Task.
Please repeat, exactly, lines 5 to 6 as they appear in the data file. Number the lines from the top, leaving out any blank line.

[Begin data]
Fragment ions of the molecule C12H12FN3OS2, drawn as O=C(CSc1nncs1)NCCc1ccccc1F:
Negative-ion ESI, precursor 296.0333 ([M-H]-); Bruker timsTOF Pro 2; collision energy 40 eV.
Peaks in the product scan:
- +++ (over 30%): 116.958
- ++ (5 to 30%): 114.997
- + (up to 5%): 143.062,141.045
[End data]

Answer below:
- ++ (5 to 30%): 114.997
- + (up to 5%): 143.062,141.045